The Classical treatment of the Hamilton set a new trend in commercial construction for Portland, which coincided with a trend seen in the U.S. and throughout the world. Indeed, the Chicago World's Fair (The World’s Columbian Exposition), held from May 1 until October 30 of 1893, arguably set the tone for Greek revival architecture's heavy influence on the world for the following thirty years. Daniel Burnham, a Chicago architect integral in the design of the modern skyscraper, led a team of World’s Fair architects who designed the World's Fair pavilions consisting of classic temples that resembled those seen in ancient Greece and Rome. The Hamilton arrived that same year, in 1893, with that same Classical Greek appearance. However, it is important to understand that the Hamilton's design and construction began prior to the Chicago World's Fair. Thus, the trend towards Classic Revival was in motion just as the Hamilton was conceived.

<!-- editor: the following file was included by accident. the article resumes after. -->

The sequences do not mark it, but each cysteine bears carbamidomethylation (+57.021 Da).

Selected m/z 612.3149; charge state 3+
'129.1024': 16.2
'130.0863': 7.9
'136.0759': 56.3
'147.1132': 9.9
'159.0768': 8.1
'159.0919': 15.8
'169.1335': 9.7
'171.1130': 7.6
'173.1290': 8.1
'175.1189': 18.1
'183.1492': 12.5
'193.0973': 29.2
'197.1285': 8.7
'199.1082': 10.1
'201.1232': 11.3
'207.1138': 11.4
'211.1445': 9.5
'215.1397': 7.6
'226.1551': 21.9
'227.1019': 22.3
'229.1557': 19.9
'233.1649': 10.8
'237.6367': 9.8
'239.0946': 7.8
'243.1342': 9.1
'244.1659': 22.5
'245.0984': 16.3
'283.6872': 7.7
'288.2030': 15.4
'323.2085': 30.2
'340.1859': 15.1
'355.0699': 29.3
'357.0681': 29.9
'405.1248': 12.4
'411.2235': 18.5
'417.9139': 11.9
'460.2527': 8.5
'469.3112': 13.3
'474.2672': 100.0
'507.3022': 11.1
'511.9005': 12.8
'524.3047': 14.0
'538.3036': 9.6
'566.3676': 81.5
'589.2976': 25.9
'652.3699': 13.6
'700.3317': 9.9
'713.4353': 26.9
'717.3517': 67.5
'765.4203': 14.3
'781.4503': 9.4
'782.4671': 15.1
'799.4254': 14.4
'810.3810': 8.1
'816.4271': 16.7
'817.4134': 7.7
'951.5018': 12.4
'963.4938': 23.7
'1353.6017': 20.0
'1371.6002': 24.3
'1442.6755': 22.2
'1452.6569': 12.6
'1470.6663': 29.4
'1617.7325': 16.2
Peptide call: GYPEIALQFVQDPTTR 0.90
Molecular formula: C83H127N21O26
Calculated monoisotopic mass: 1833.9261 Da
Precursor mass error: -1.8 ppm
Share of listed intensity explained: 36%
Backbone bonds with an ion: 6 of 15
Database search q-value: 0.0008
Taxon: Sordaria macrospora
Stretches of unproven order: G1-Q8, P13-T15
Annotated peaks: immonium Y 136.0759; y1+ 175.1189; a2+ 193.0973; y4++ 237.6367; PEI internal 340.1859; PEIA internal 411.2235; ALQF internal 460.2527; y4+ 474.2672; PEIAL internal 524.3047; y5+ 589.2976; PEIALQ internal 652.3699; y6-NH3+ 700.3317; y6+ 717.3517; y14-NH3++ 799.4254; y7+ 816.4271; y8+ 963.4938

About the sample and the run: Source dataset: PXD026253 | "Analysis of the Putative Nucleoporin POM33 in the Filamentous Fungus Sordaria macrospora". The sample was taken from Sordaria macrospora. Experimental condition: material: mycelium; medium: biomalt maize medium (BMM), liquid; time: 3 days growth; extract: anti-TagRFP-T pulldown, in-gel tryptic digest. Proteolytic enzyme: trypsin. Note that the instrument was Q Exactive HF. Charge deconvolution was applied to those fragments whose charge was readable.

While banks, government buildings, and museums often enjoyed the full Greek-treatment, with lavish columnns and immense ornate detail, commercial buildings tended to be less gaudy, allowing for more function. The Hamilton, compared to buildings on the same block, looks more simple upon first look, but the columnns at the building's base show Greek influence. As well, the move towards commercial building and, eventually, Chicago School skyscraper design was already being seen in buildings such as the Hamilton.